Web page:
Nearly two dozen children in a Vacaville, Calif., elementary school were yanked out of music class after a female teacher announced to the young students that he wants to be known as Mr. Clark.
Most parents of Foxboro Elementary School's approximately 750 students have left their children in the class taught by James Clark, the teacher who was known as Abbey Clark last year.
But they are disappointed that they heard the news through their young children instead of from Clark.
Susan Lostak, the school's PTA president whose 8-year-old son remains in Clark's class, said she had heard the day before school started that Abbey Clark was planning to return to school as James Clark.
So when Lostak's son got home that day, she asked if anything had been different in music class.
"He said, 'Miss Clark wants to be called Mr. Clark,'" Lostak said. And that was all her son had to say about it. "My son has no problems with it."
Meeting Mr. Clark
Foxboro parents told ABCNews.com that outwardly there has been no change in appearance between the Abbey Clark that taught music last year and the James Clark that teaches this year.
Lostak said Clark had always dressed fairly androgynously, typically in khakis and button-down shirts. One parent said that when he started at the school as Abbey Clark, many parents and children thought he was a man.
Lostak's daughter, Casey Lostak, 12, moved on to middle school this year, but said that students at her school are also buzzing about the music teacher's announcement.
Casey Lostak had Clark as a teacher for four years and took clarinet and trumpet lessons in class. She said Clark was a good teacher.
"I liked her," she said. "She was really fun and really nice."
Casey Lostak said she was a little confused at first by the change from Ms. Clark to Mr. Clark when she heard about it from her mother. But the news hasn't done anything to change her opinion of Clark.
"Sometimes I'm afraid I'm going to call her by the wrong name, like Mrs. Clark instead of Mr. Clark," she said.
Parents Unhappy With Surprise
Some parents argued at a recent school board meeting that they felt like their rights had been violated.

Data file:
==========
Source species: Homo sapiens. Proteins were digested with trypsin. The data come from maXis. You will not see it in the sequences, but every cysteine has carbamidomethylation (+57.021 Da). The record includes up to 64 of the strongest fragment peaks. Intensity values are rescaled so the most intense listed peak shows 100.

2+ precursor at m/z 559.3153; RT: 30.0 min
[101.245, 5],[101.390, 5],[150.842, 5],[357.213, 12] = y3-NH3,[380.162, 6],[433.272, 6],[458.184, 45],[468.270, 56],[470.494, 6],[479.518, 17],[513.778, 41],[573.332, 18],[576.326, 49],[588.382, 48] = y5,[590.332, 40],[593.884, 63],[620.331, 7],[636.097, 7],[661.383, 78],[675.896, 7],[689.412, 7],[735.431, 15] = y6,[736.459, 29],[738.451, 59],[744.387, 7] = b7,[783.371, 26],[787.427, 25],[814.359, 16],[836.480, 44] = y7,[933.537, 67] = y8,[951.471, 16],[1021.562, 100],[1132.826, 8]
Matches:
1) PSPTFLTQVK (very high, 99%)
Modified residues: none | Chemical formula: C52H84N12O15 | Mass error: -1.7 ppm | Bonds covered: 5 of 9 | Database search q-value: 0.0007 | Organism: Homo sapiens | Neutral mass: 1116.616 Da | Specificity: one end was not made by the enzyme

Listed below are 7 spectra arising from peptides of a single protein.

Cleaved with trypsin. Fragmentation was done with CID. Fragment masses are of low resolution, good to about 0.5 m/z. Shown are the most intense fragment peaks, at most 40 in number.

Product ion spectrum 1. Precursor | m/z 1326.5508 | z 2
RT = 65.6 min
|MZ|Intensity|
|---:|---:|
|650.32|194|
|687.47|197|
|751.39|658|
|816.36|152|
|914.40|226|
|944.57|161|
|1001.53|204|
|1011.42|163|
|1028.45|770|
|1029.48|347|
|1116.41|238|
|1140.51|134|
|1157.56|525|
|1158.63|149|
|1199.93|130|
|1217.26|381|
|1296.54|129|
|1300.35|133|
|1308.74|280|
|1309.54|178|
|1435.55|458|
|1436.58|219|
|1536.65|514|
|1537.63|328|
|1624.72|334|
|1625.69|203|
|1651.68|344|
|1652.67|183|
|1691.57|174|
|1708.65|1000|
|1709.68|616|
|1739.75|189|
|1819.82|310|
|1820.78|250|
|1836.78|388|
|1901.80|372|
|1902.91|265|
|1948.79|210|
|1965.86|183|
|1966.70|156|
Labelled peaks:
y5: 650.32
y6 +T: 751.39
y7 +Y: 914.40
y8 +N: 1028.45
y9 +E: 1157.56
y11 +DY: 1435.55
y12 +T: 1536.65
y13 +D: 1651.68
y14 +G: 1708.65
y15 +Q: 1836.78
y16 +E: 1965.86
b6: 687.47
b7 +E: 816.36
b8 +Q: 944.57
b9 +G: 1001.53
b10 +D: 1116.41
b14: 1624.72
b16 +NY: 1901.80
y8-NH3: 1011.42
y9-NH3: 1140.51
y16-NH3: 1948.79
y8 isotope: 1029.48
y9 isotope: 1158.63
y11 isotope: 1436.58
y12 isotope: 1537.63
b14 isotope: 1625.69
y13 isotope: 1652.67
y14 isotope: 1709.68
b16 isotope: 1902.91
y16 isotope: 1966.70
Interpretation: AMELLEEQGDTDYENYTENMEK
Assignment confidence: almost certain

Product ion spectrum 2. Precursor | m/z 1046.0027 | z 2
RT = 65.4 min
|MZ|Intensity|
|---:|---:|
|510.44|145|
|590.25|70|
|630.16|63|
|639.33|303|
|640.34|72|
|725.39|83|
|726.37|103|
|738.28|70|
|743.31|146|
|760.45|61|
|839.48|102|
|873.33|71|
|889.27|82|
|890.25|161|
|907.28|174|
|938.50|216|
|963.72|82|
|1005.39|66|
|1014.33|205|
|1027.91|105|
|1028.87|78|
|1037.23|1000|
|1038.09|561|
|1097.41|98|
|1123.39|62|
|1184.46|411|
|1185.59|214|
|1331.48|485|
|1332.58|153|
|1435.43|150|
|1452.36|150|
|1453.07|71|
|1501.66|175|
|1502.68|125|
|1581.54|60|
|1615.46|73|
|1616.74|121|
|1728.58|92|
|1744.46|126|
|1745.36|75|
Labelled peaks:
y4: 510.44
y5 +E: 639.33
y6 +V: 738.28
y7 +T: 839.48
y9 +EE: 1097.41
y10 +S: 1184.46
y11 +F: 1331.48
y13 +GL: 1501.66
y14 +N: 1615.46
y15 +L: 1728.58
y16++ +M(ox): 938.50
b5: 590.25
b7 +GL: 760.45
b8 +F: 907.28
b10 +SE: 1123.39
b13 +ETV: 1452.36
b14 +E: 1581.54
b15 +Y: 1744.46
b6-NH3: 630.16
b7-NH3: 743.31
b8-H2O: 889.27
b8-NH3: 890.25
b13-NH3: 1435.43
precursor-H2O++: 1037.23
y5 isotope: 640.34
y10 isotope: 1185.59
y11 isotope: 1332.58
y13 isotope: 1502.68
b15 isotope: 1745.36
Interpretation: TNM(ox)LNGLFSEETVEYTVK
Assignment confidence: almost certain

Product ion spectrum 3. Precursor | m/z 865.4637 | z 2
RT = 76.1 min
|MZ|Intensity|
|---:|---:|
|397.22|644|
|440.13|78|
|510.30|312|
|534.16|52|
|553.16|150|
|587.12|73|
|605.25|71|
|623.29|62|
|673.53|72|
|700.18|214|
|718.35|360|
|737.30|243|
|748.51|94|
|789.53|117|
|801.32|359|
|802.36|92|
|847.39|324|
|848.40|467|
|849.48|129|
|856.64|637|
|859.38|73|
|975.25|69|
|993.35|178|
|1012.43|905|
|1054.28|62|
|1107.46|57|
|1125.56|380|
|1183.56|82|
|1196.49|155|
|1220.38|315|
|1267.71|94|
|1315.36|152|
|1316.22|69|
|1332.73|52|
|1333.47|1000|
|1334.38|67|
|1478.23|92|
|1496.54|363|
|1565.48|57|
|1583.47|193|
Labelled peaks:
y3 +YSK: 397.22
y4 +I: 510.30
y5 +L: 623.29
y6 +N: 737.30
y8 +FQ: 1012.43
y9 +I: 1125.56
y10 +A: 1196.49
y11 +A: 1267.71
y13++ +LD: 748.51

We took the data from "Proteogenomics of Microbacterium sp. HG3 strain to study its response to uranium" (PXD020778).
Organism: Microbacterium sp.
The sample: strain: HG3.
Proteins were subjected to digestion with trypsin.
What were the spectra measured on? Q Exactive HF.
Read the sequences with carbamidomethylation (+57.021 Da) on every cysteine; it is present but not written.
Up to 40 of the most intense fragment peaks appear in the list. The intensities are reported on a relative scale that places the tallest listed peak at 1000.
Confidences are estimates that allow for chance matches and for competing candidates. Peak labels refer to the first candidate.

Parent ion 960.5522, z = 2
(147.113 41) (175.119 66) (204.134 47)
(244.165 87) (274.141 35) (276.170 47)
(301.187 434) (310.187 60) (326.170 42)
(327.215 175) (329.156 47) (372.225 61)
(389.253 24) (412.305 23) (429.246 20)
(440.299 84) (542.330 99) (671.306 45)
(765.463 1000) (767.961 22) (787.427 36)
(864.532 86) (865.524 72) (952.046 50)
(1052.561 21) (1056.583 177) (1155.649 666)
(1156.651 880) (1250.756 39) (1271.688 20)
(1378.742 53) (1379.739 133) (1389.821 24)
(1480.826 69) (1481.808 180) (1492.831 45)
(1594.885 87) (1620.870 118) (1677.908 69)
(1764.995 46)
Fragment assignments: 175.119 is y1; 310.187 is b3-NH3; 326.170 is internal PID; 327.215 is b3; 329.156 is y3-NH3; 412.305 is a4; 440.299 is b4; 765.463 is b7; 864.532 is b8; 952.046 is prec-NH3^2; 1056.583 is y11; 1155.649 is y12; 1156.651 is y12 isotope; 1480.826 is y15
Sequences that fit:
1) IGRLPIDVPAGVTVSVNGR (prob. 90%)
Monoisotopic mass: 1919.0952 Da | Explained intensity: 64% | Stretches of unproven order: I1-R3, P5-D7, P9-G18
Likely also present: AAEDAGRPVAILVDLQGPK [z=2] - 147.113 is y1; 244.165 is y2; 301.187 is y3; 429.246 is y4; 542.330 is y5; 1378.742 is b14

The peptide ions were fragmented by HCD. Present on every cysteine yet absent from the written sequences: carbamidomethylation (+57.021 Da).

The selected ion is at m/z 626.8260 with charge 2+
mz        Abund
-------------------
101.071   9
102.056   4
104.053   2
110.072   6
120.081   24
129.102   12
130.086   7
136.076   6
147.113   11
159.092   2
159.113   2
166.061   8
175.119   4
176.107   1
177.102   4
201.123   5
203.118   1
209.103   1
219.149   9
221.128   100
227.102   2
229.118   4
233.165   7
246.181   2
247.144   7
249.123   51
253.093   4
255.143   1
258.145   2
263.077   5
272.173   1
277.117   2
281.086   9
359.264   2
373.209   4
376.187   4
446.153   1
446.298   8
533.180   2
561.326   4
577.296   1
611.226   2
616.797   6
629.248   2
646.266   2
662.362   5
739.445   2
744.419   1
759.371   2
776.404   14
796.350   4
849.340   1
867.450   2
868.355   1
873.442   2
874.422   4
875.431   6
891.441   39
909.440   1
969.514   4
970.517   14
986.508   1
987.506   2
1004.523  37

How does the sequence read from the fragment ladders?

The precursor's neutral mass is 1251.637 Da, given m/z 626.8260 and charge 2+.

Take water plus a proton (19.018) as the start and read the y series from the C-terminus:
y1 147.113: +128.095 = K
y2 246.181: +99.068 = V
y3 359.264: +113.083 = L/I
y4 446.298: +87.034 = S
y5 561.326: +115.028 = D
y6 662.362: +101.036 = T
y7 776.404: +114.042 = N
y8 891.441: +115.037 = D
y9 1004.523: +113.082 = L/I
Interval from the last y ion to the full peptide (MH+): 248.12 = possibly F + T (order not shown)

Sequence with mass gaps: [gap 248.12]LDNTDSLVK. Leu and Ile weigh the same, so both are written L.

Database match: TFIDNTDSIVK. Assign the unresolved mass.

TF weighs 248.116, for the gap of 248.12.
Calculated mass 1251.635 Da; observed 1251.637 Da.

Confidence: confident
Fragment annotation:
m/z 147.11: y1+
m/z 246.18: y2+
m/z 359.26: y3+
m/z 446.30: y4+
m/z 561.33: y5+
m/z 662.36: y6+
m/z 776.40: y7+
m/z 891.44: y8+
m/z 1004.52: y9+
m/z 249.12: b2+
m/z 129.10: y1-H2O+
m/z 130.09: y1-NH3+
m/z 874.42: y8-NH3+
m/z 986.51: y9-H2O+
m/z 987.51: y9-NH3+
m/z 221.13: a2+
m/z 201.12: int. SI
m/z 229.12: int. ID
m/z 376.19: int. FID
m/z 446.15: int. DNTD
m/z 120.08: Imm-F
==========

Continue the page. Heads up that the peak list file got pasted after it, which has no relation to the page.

Parent Angela Weinzinger declined to comment to ABCNews.com, but was quoted by Sacramento's ABC affiliate News10 as saying she'd pulled her three children from Clark's class.
"I wasn't given the opportunity to make a choice on what I wanted to do with the situation," Weinzinger said.
Clark did not respond to multiple phone messages and e-mails seeking comment.
Travis Unified School District Superintendent Kate Wren Gavlak said state privacy laws have prevented her from discussing anything about Clark's personal life with anyone, including parents.
"Our responsibility is to not disclose any private or confidential information about our employees," she told ABCNews.com.
Clark has taught at Foxboro for four years and teaches music and chorus to students in all grades. Students at Foxboro are typically assigned to music classes when their regular teachers are in preparatory periods.
Gavlak said 23 children from 15 families have been removed from Clark's classes.
Foxboro parent Bonnie Ogden said she's disappointed with the way Clark's announcement was handled, but will not pull her 10-year-old daughter out of his class.
"My only concern is that … he has not communicated that to the parents, only the children," she said.
Ogden said she understands that the school district had to respect Clark's privacy rights and could not disclose his situation.
Her daughter, she said, really enjoys his class.
Both Ogden and Lostak said that for the kids who were pulled out of Clark's class, it's the parents who are upset, not the children. Ogden theorized that the children who are outspoken against Clark at school are most likely being fed the information from their parents who don't approve of his lifestyle.
"I think the parents are making a big deal out if it," Lostak said, "which makes it a big deal for the kids."
Clark's profile on the social-networking site Friendster, under the name Abbey Clark, said he is 25 years old and grew up in upstate New York. He includes transgender issues, reading and writing music among his many hobbies and interests.
Daryl Presgraves, spokesman for the Gay, Lesbian and Straight Education Network, said schools can be a "terrifying" place for gay, lesbian, bi-sexual and transgender teachers, who often face harassment from parents, students and their peers.
Presgraves is not involved with Clark's situation, but said that it was important that his rights and privacy be protected.
"This is not something that has come to the teacher lightly," he said. "The teacher should be respected for what he's gone through."
Last year commissioners in Largo, Fla., voted to dismiss the city manager after he announced that he would begin living as a woman in preparation for a sex-change operation.
But school officials in several school districts across the country, including New York, New Jersey and Illinois, have retained teachers and administrators who either underwent sex reassignment surgery or began living as a member of the opposite sex.